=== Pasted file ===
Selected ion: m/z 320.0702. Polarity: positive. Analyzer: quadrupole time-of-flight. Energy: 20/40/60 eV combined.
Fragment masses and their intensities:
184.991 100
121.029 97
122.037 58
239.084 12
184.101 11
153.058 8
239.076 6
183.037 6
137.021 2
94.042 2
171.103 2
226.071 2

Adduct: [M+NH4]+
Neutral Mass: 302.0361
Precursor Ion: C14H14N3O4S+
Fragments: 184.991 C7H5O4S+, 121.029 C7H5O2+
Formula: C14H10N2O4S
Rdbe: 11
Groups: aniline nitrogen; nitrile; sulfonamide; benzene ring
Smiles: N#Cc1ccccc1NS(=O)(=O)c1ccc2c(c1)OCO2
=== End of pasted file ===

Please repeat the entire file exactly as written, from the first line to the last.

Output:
Selected ion: m/z 320.0702. Polarity: positive. Analyzer: quadrupole time-of-flight. Energy: 20/40/60 eV combined.
Fragment masses and their intensities:
184.991 100
121.029 97
122.037 58
239.084 12
184.101 11
153.058 8
239.076 6
183.037 6
137.021 2
94.042 2
171.103 2
226.071 2

Adduct: [M+NH4]+
Neutral Mass: 302.0361
Precursor Ion: C14H14N3O4S+
Fragments: 184.991 C7H5O4S+, 121.029 C7H5O2+
Formula: C14H10N2O4S
Rdbe: 11
Groups: aniline nitrogen; nitrile; sulfonamide; benzene ring
Smiles: N#Cc1ccccc1NS(=O)(=O)c1ccc2c(c1)OCO2